Prop 8 Supporters React
August 4th, 2010
First, we go to Andy Pugno, general counsel for the Alliance Defense Fund, which represented the losing side in today’s decision:
“Today’s ruling is clearly a disappointment. The judge’s invalidation of the votes of over seven million Californians violates binding legal precedent and short-circuits the democratic process. But this is not the end of our fight to uphold the will of the people for traditional marriage, as we now begin an appeal to the Ninth Circuit Court of Appeals.
“It is disturbing that the trial court, in order to strike down Prop 8, has literally accused the majority of California voters of having ill and discriminatory intent when casting their votes for Prop 8.
“But the reality is that Prop 8 was simply about restoring and strengthening the traditional definition of marriage as the unique relationship of a man and a woman, for the benefit of children, families and society.
“At trial we built a solid record to show that marriage has served as the foundation of the family and society as a whole, has universal functions and features attributable only to unions between a man and woman, has been defined in both law and language as a union between a man and a woman, and acts as the predominate relationship in which to create and support children.
“We are confident that the trial court record we built will help us ultimately prevail on appeal and reverse today’s ruling.
Newt Gingrich, who believes in the sanctity of marriage between on man and three consecutive women, warns that this should be another knock against confirming Elena Kagan to the Supreme Court:
“Judge Walker’s ruling overturning Prop 8 is an outrageous disrespect for our Constitution and for the majority of people of the United States who believe marriage is the union of husband and wife. In every state of the union from California to Maine to Georgia, where the people have had a chance to vote they’ve affirmed that marriage is the union of one man and one woman. Congress now has the responsibility to act immediately to reaffirm marriage as a union of one man and one woman as our national policy. Today’s notorious decision also underscores the importance of the Senate vote tomorrow on the nomination of Elena Kagan to the Supreme Court because judges who oppose the American people are a growing threat to our society.”
Wendy Wright, Concerned Women for America stomps her foot and demands that the decision be overturned immediately:
Judge Walker’s decision goes far beyond homosexual ‘marriage’ to strike at the heart of our representative democracy. Judge Walker has declared, in effect, that his opinion is supreme and ‘We the People’ are no longer free to govern ourselves. The ruling should be appealed and overturned immediately.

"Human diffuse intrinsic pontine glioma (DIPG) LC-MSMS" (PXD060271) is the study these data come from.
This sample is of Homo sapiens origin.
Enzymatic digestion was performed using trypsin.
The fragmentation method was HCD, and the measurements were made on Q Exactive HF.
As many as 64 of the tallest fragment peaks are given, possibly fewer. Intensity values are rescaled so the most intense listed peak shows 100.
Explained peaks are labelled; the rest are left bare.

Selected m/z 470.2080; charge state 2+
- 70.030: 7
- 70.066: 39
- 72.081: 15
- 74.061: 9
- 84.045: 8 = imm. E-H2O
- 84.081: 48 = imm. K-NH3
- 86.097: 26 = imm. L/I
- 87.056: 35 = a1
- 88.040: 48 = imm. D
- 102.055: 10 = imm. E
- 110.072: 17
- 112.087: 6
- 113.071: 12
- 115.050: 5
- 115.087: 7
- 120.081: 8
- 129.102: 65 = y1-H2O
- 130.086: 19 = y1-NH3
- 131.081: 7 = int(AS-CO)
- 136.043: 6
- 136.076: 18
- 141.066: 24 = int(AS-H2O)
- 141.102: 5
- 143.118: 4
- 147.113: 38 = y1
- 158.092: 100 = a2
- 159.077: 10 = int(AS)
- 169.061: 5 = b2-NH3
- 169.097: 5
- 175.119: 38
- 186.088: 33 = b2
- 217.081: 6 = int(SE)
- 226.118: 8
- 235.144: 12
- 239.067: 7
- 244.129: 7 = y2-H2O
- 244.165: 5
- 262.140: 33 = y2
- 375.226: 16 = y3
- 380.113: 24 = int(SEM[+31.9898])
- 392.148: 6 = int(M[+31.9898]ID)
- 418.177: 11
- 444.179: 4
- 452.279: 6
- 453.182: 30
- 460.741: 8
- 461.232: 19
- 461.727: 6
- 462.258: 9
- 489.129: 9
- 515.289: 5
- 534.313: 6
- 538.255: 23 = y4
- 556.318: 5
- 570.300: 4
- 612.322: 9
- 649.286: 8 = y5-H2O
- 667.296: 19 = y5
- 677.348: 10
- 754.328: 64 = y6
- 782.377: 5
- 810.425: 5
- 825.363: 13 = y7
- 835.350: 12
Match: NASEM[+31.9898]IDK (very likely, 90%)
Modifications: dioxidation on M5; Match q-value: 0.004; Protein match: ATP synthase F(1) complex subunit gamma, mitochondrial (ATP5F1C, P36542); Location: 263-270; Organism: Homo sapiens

“Marriage is not a political toy. It is too important to treat as a means for already powerful people to gain preferred status or acceptance. Marriage between one man and one woman undergirds a stable society and cannot be replaced by any other living arrangement.
Robert George of the American Principles Project, sees this as ensuring “additional decades fo social dissension and polarization”:
Another flagrant and inexcusable exercise of ‘raw judicial power’ threatens to enflame and prolong the culture war ignited by the courts in the 1973 case of Roe v. Wade,” said Dr. Robert P. George, Founder of the American Principles Project. “In striking down California’s conjugal marriage law, Judge Walker has arrogated to himself a decision of profound social importance—the definition and meaning of marriage itself—that is left by the Constitution to the people and their elected representatives.”
“As a decision lacking any warrant in the text, logic, structure, or original understanding of the Constitution, it abuses and dishonors the very charter in whose name Judge Walker declares to be acting. This usurpation of democratic authority must not be permitted to stand.”
…“The claim that this case is about equal protection or discrimination is simply false,” George said. “It is about the nature of marriage as an institution that serves the interests of children—and society as a whole—by uniting men and women in a relationship whose meaning is shaped by its wonderful and, indeed, unique aptness for the begetting and rearing of children.
…“Judge Walker has abandoned his role as an impartial umpire and jumped into the competition between those who believe in marriage as the union of husband and wife and those who seek to advance still further the ideology of the sexual revolution. Were his decision to stand, it would ensure additional decades of social dissension and polarization. Pro-marriage Americans are not going to yield to sexual revolutionary ideology or to judges who abandon their impartiality to advance it. We will work as hard as we can for as long as it takes to defend the institution of marriage and to restore the principle of democratic self-government,” concluded Dr. George.
“Judge Walker’s ruling raises a shocking notion that a single federal judge can nullify the votes of more than 7 million California voters, binding Supreme Court precedent, and several millennia-worth of evidence that children need both a mom and a dad.